And that’s it! You’re stocked up on corn that can feed your family for years to come.
Which method of shelling corn by hand do you recommend?
Choosing to shell corn by hand or invest in a mechanical corn sheller really depends on the quantity of corn you shell each year.
If you are simply shelling one or two dozen ears of corn each year or less, then you’re probably fine to do it by hand.
If you are regularly shelling 50, 100, or more ears of corn every year, then investing in a mechanical corn sheller is definitely worth it! The time you save will pay for the cost of the sheller in no-time.
But even if you’re only doing a few ears of corn and want to upgrade to a mechanical corn sheller, we won’t judge 🙂 It’s a pretty cool contraption to have and fun for the whole family to partake in.
How much time can you save with a mechanical corn sheller?
We did a little friendly competition to test this! One of us shelled an ear of corn by hand while the other saw how many ears of corn we can pass through the mechanical corn sheller in the same time.
The results: 11 ears of corn mechanically versus 1 ear by hand. That’s significant time savings!
And if you’ve really got your mechanical corn shelling process dialed in, you can probably crank out a lot more than 11! It’s advertised as being capable of shelling 10-15 bushels of corn per hour.
Which Mechanical Corn Sheller do you Recommend?
We only have experience using the Pleasant Hill Grain Corn Sheller. We have been very impressed with the quality and performance this corn sheller offers and would definitely recommend it to anyone shelling their own corn.
You can also look for used versions of the original Black Hawk Corn Sheller that are still out there. We’ve heard of others still using these today, which speaks volumes to their design and durability.
What kind of corn can be shelled using a mechanical corn sheller?
This style of mechanical corn sheller can only be used with dry corn. Any high moisture corn, or corn that is not fully dried out, should not be run through it. This includes sweet corn.
We typically use a dried dent corn, although we have used it for other corn varieties. Our favorite is Oaxacan Green Dent Corn.
Are there Cons to using a mechanical corn sheller?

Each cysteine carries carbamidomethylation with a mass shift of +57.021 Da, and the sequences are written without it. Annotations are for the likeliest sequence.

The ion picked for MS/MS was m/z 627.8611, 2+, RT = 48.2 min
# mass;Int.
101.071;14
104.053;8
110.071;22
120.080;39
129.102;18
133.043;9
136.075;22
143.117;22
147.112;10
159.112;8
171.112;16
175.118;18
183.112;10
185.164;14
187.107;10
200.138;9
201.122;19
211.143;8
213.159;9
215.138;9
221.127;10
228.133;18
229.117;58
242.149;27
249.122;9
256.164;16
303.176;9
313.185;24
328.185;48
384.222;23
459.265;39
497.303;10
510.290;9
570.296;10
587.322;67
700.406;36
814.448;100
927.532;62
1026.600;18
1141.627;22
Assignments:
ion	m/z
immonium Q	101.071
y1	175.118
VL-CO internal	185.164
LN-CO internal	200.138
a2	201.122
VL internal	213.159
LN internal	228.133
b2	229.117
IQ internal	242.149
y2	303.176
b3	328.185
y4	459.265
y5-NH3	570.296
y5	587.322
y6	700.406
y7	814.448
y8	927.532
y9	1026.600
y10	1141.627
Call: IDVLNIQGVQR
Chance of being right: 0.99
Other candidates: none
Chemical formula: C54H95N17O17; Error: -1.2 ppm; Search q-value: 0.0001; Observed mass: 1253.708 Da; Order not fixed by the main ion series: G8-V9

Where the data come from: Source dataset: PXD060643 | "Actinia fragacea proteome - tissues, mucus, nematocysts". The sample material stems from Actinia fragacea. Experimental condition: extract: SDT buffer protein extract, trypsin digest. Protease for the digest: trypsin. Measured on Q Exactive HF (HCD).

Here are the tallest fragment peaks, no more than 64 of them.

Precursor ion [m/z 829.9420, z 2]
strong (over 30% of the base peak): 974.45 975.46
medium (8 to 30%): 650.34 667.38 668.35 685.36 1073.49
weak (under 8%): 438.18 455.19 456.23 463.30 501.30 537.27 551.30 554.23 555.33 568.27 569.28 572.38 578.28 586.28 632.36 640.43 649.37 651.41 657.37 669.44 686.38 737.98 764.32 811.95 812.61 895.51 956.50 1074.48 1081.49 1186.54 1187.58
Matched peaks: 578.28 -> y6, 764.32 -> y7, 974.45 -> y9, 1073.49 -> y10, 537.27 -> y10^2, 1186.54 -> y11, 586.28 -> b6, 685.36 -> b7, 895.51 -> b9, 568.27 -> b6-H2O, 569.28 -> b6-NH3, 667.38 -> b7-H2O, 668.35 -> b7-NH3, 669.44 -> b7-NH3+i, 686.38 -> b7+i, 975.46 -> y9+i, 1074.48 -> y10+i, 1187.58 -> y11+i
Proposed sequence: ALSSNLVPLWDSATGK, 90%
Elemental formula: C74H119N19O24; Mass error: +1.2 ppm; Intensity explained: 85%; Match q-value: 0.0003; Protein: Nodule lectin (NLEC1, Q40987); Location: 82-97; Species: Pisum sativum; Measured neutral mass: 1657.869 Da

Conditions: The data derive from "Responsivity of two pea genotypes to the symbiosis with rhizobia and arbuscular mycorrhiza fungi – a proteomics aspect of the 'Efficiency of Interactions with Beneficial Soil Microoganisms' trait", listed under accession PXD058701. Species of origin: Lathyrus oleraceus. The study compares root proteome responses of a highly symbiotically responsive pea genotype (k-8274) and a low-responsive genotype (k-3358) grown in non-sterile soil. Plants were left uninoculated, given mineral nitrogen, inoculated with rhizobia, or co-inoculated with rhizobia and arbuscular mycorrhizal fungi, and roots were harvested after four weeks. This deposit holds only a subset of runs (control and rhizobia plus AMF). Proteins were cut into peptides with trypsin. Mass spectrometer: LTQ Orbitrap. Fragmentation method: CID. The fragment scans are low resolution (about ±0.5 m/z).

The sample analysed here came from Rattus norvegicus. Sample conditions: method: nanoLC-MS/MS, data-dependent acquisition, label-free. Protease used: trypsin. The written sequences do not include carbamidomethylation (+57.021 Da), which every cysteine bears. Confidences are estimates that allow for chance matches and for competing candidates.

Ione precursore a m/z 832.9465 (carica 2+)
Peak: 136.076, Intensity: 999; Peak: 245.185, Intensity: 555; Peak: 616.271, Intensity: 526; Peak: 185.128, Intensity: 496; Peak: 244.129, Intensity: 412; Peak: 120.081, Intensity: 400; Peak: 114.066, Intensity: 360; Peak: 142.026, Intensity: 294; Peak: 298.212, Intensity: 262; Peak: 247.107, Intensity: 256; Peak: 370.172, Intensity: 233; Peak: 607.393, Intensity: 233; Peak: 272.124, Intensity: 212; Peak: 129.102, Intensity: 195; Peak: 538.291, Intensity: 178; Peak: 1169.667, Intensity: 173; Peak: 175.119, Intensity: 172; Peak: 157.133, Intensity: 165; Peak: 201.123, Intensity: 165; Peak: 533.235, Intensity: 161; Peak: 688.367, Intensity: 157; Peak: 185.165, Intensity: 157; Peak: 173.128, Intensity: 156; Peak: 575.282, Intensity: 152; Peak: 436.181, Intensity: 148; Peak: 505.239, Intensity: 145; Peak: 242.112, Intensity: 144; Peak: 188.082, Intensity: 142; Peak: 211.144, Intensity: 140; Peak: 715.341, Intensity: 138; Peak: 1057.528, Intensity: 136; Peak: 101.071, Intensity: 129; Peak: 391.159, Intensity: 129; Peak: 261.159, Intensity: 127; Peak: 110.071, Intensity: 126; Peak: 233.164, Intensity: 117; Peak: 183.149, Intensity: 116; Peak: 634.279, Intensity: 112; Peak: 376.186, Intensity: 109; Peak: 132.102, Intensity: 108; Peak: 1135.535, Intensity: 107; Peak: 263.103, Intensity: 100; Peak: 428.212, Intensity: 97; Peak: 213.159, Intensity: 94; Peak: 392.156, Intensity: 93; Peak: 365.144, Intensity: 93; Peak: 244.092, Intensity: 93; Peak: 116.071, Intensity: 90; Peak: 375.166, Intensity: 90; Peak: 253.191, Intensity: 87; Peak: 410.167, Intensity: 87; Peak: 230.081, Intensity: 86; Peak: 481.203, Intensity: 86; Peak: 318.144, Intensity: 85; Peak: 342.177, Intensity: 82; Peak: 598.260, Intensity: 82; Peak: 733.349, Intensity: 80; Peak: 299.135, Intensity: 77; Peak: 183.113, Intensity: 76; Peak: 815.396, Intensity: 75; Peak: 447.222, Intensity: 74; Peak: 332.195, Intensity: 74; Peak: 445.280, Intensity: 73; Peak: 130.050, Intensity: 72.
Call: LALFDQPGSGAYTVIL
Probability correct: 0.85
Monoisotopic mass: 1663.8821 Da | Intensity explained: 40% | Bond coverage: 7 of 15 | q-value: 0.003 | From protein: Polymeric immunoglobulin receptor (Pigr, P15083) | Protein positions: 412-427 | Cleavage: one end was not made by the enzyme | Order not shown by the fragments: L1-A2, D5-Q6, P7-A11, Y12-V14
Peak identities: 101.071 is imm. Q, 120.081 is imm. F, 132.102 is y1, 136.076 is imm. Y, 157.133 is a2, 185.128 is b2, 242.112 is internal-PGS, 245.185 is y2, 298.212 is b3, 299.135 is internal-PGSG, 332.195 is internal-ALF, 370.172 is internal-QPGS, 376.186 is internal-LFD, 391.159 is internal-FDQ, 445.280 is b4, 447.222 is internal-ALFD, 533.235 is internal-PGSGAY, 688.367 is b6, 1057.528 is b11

Only very minor cons that can be easily overlooked considering the amount of time you save.
One thing is that some corn kernels can have a tendency to shoot while shelling. For this reason, we like to setup our shelling station outside to minimize cleanup and chasing down loose kernels all over the house.
Also, because of the mechanical churning the cob goes through, there does tend to be more chaff and other parts of the cob that end up in the kernels than you get from shelling strictly by hand. Spend a minute or two removing what you can after shelling and you’re good to go.
How long does shelled corn last?
When stored in a dry, cool place, shelled corn will have no problem lasting a year. Grains stored in their whole form are much better able to stay fresh and preserve their nutritional value. As soon as grains are milled into flour or meal form, the shelf-life is drastically reduced. Many would say that corn stored in its whole kernel form can remain nutritionally viable for years.
Uses For Shelled Corn
Dried corn is most commonly ground into cornmeal and then used for polenta, porridge, grits, cornbread, and other delicious foods. We use our Wondermill Jr. Deluxe to mill our corn into cornmeal for cooking.
Cracked corn, or corn that has been ground into smaller pieces, can also be used for feeding animals on your farm or homestead.
Keep On Shelling!
If you haven’t yet, we hope you’ll give growing corn a try in your garden! It’s a remarkable, energy rich storage crop with so many uses in the kitchen.
And if you’re flowing in ears of corn like we are and wondering how to shell it all, we hope this has been a helpful guide!
What do you plan to do with your corn? We’d love for you to leave a comment 🙂